He left the Air Force in 1963 to become acting, later permanent, director of the Norway's Resistance Museum. He retired from this position in 1983. He was also the director of the Kon-Tiki Museum from its start in 1947 to 1990. He rounded off his career as board chairman of the Kon-Tiki Museum in 1991. Haugland also served as J. S. Wilson's attaché at the 1949 12th World Scout Conference in Elvesæter. Five of the six men in the Kon-Tiki expedition were Scouts.
Haugland first met Thor Heyerdahl in 1944 at a paramilitary training camp in England. It was here that Haugland first heard of Heyerdahl's theories about Polynesian migration patterns, and his plans to cross the Pacific on a balsa wood raft. In 1947 Haugland was invited by Heyerdahl to join the Kon-Tiki expedition as a radio operator. On the expedition Haugland and Torstein Raaby (another former resistance member) were in frequent radio contact with American amateur operators, sending meteorological and hydrographic data to be passed on to the Meteorological Institute in Washington, DC. Despite the tiny radio which had an output of only 6 watts, about the same as a small battery-powered torch, they managed to contact radio operators in Norway, even sending a telegram to congratulate King Haakon VII on his 75th birthday. Haugland played himself in the 1950 documentary film Kon-Tiki. Haugland died on 25 December 2009, and was the last living crew member who served on the Kon-Tiki expedition.
Several foreign decorations resulted from Haugland's connection with the Kon-Tiki and a state visit in the postwar period. He was made a Knight of the 1st class of the Order of Vasa, Knight 1st Class of the Order of Dannebrog and Knight of the Icelandic Order of the Falcon. He was awarded the first class cross of the Federal Republic of Germany's Order of Merit, was appointed a Commander of the Belgian Order of Leopold and Companion of the Order of the Crown of Thailand. He was an officer of the Iranian Order of the Lion and the Sun, received the Grand Decoration of Honour in Gold for Services to the Republic of Austria (1978) and the Peruvian Order of Merit for Distinguished Service.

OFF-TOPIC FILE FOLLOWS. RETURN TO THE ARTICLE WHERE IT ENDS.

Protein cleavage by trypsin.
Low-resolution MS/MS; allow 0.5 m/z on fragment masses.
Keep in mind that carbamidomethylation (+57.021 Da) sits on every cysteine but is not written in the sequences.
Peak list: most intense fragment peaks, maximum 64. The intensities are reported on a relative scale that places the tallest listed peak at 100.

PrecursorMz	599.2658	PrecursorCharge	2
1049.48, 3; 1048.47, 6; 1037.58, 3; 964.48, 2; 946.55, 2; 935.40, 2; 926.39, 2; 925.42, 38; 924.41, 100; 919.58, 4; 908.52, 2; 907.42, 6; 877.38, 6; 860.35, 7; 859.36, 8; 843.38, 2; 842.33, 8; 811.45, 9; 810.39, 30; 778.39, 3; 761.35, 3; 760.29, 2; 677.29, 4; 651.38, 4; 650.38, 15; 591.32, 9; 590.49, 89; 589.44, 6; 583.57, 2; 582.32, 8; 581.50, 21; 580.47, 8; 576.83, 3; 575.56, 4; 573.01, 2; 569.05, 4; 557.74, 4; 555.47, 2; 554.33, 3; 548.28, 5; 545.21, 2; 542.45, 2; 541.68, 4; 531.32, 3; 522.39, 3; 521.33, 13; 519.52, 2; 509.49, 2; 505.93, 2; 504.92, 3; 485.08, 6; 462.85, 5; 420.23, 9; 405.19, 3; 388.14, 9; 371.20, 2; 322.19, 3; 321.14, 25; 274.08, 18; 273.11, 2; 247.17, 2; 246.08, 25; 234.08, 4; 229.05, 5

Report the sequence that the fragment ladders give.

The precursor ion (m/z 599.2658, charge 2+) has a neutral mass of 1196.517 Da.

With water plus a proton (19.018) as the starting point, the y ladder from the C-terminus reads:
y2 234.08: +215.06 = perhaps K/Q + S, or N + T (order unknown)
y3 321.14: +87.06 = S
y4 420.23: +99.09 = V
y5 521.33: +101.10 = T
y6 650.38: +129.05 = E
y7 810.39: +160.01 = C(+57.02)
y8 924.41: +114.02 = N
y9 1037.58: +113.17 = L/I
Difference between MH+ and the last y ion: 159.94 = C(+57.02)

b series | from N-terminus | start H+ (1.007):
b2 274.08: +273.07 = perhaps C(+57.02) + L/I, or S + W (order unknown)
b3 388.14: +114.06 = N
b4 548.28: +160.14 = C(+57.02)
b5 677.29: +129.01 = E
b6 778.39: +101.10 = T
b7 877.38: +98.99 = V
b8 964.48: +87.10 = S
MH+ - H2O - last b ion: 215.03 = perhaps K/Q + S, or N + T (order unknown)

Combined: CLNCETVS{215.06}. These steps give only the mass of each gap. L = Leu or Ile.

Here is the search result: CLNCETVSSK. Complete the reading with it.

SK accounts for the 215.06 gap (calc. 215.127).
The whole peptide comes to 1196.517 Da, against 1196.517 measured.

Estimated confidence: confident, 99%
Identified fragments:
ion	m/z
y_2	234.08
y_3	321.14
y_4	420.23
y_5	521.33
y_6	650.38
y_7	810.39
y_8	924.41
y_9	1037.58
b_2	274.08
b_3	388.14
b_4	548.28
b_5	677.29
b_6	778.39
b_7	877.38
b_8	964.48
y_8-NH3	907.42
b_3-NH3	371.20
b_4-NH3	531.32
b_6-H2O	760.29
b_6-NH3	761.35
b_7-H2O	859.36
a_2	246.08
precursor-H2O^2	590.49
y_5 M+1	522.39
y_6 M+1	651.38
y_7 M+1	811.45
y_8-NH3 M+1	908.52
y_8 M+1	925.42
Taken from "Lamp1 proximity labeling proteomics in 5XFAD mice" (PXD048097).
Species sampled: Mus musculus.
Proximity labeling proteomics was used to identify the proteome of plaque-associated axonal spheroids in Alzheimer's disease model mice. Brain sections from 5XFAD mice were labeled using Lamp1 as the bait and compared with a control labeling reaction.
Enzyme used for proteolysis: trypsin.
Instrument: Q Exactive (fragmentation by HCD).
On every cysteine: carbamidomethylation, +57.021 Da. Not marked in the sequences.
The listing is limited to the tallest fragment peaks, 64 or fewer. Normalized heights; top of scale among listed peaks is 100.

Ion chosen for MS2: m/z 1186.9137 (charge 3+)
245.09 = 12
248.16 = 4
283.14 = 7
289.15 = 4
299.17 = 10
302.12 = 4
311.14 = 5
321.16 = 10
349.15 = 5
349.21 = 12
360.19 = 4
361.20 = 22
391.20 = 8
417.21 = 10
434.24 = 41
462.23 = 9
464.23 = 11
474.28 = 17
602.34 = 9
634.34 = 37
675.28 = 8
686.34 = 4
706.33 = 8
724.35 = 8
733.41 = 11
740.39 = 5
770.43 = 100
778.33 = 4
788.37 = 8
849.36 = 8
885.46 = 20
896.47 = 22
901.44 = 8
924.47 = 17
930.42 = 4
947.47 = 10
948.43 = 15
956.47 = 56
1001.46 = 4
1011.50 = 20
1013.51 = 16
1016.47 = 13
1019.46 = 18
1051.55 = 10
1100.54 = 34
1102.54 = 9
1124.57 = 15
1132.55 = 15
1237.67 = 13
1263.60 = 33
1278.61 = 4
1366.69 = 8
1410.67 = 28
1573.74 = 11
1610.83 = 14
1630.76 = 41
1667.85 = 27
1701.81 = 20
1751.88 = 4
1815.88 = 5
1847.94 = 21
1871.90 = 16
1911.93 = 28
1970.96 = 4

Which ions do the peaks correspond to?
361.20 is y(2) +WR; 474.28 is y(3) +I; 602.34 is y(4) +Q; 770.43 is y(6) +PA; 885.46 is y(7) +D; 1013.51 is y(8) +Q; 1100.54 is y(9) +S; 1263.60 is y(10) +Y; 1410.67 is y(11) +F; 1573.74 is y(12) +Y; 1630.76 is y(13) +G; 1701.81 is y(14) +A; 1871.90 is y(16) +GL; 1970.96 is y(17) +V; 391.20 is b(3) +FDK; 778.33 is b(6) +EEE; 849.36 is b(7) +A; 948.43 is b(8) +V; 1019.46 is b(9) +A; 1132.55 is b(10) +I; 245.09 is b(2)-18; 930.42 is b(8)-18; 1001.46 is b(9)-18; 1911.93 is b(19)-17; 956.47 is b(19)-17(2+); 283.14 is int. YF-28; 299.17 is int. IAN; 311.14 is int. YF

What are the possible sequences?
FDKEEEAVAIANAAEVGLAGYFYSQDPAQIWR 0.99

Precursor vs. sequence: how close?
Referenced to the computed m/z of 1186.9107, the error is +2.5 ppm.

In 1988, Haugland was made Knight 1st Class of the Order of St. Olav for his efforts as a museum manager. He also received the Defence Medal with three stars.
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- "Knut Haugland, Sailor on Kon-Tiki, Dies at 92", New York Times, January 3, 2010
- Kraglund, Ivar. "Knut M Haugland". In Helle, Knut. Norsk biografisk leksikon (in Norwegian). Oslo: Kunnskapsforlaget. Retrieved 29 July 2009.
- Uttersrud, Ulf. "Etterretningsoffiser og militær organisator" (in Norwegian). Oslo University College. Archived from the original on 15 November 2007. Retrieved 21 February 2009.
- "Knut Haugland". The Daily Telegraph. London. 28 December 2009.
- Henriksen, Petter, ed. (2007). "Knut Magne Haugland". Store norske leksikon (in Norwegian). Oslo: Kunnskapsforlaget. Retrieved 29 July 2009.
- Hutson, Graham; Siret, Mal (2009-12-29). "Knut Haugland: resistance fighter and Kon-Tiki mariner". The Times. London. Retrieved 10 January 2010.
- Knut Haugland on IMDb
- "Knut M. Haugland er død" (in Norwegian). Drammens Tidende. 2009-12-26. Archived from the original on 2011-07-17. Retrieved 2009-12-26.
- "Reply to a parliamentary question about the Decoration of Honour" (pdf) (in German). p. 518. Retrieved 30 November 2012.
- Heyerdahl, Thor (1950). The Kon-Tiki Expedition. George Allen & Unwin. (Translated by F.H. Lyon)
- Scouting Round the World, John S. Wilson, first edition, Blandford Press 1959
- Marks, L. (1998) Between Silk and Cyanide; A Codemaker's War 1941–1945. London, Harper Collins and New York, Simon & Schuster
- Hesselberg, Erik (1994). Kon-Tiki and I. Harcourt Brace & Company. ISBN 0-153-02255-8.
- Obituary – Daily Telegraph
- Knut Haugland on IMDb
| Director of Norway's Resistance Museum